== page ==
Technological advancements also played a role in the discontent which drove the uprising. Along with an increase of foreign power came the introduction of western infrastructure and technology, such as railroads and steam boats. Railroads were built throughout China and in some cases passed through burial grounds. This blatant disrespect for Chinese culture and history decreased the tolerance many peasants had for international interference (Koutsoukis, 1992). Both steam boats and railroads destroyed the carrying trade by introducing a new form of transportation. In areas on low employment, such as in Manchuria and Shantung where the carrying trade was one of the only means of work these advancements in technology resulted in loss income and livelihoods (Chesneaux, 1973). The workers couldn’t compete with this faster more efficient transport and the dynamics of their trades and the economy was completely changed. Although technological and transportation advancements were crucial for the western world, when inflicted upon the traditional Chinese society it resulted in discontent and intolerance.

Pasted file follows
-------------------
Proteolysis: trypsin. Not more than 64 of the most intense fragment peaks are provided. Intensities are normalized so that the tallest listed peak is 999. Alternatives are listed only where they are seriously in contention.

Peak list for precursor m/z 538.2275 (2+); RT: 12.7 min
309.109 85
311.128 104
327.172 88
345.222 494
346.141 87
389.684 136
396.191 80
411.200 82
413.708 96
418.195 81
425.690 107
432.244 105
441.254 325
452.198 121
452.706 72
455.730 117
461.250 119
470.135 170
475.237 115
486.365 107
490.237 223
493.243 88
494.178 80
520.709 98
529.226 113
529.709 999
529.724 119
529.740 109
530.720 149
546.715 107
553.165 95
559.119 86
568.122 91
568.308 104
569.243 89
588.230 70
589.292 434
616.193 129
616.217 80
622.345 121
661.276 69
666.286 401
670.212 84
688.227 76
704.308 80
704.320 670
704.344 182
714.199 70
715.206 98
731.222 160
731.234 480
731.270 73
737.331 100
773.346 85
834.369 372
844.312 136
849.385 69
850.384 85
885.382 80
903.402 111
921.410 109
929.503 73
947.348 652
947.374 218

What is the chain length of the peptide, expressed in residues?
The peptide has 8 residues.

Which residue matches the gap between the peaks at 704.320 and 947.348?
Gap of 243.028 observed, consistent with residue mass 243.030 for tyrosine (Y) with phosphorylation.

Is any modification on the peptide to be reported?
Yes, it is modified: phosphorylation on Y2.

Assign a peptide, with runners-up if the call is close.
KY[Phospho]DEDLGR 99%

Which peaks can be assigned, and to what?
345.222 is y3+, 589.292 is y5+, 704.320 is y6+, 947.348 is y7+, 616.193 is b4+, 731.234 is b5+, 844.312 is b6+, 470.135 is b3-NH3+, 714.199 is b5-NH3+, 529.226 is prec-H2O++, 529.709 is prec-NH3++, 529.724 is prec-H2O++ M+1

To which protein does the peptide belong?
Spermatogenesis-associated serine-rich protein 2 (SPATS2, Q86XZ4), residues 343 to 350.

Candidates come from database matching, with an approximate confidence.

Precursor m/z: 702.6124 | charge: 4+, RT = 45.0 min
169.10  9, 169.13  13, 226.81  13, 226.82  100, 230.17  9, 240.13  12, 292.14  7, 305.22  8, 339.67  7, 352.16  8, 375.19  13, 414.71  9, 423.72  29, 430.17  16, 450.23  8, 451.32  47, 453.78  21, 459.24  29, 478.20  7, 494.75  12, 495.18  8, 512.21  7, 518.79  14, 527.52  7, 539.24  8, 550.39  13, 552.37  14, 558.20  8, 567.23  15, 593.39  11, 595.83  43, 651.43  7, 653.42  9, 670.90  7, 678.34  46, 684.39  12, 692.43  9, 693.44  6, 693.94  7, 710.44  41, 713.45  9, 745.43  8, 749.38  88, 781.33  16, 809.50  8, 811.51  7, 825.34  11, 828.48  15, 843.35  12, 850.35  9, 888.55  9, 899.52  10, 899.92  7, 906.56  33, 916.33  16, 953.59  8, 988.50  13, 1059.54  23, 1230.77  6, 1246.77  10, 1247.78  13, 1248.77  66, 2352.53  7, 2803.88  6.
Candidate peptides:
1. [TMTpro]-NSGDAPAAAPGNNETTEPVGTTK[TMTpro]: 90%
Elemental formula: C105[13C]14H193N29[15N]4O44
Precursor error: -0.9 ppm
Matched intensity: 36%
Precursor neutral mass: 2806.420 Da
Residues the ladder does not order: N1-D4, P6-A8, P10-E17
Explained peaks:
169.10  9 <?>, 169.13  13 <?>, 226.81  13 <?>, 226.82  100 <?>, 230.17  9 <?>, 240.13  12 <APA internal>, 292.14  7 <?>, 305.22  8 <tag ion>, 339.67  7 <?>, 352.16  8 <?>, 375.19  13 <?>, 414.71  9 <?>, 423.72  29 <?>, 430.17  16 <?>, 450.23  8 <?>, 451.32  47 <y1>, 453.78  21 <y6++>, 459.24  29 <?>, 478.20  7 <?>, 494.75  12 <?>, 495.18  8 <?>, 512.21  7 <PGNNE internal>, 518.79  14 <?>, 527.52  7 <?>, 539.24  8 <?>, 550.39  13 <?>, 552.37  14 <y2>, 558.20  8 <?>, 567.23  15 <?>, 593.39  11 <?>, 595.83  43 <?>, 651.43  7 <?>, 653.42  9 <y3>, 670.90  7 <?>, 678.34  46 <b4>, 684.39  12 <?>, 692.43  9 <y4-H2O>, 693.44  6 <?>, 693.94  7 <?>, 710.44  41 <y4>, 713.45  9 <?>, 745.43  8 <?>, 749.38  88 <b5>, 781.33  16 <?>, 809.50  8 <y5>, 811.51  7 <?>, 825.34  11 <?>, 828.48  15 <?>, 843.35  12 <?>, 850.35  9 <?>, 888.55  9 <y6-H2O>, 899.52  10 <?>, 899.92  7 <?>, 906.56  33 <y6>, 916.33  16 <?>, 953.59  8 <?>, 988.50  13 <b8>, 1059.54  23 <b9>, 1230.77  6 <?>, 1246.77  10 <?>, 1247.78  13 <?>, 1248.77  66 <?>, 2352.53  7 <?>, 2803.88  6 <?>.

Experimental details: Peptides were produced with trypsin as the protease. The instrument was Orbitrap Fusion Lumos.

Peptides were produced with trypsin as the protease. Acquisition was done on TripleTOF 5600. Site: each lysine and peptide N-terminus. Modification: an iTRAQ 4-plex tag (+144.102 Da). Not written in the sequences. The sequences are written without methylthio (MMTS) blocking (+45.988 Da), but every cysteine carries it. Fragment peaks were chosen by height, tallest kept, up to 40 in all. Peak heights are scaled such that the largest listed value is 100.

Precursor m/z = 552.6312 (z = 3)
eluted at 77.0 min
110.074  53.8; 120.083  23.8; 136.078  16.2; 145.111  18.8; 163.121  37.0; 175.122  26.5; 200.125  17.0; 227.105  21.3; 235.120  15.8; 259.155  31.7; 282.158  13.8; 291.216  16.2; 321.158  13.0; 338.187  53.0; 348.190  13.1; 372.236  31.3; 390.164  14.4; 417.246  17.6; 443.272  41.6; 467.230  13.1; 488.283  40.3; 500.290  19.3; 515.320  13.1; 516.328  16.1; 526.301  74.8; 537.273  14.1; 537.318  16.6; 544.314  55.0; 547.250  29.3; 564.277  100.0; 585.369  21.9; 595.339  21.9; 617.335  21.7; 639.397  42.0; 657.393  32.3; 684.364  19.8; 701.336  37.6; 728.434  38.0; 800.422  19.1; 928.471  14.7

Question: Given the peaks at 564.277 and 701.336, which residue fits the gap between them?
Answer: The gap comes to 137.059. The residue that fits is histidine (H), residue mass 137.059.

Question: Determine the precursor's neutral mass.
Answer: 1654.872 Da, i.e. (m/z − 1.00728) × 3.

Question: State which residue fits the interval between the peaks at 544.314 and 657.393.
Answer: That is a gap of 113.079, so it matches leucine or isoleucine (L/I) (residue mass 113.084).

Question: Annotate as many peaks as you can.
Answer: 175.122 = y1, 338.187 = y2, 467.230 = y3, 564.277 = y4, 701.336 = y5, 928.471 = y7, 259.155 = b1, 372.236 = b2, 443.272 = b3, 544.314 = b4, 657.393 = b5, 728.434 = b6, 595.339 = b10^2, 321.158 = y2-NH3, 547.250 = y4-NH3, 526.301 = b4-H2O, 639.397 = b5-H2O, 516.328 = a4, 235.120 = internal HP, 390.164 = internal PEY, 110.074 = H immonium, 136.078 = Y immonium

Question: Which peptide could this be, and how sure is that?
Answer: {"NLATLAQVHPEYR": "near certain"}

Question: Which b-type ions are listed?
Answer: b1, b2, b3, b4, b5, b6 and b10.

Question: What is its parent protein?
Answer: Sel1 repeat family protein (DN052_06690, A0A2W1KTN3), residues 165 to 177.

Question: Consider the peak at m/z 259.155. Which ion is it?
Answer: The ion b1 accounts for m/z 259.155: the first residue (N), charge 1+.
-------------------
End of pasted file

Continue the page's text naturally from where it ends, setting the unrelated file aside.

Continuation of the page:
Nationalism and the use of propaganda influenced the uprising as the Boxers’ support increased and the rebellion gained momentum. Things were spiraling out of control for the peasants especially in the Northern provinces of China as technological advancements, famine, drought, flooding and the spread of Christian missionaries increased. For the Boxers, this was the perfect opportunity to increase support for their cause through propaganda and nationalism. As their anti-foreign outlook escalated so did the availability of propaganda posters. The Boxers were managing to unite a country, from the peasants to the imperial government and the Empress Dowager herself,

When at last all the foreign devils,Are expelled to the very last man,
The Great Qing, united, together,
Will bring peace to this land.
(Schoppa 1943)

Instead of listening to the western countries, whom where insisting that the uprising should be controlled, the Empress chose to support the Boxers. They demonstrated the voice of the people and their wish to remain true to traditional Chinese culture. For the Empress it was more important that she remained true to China and its people: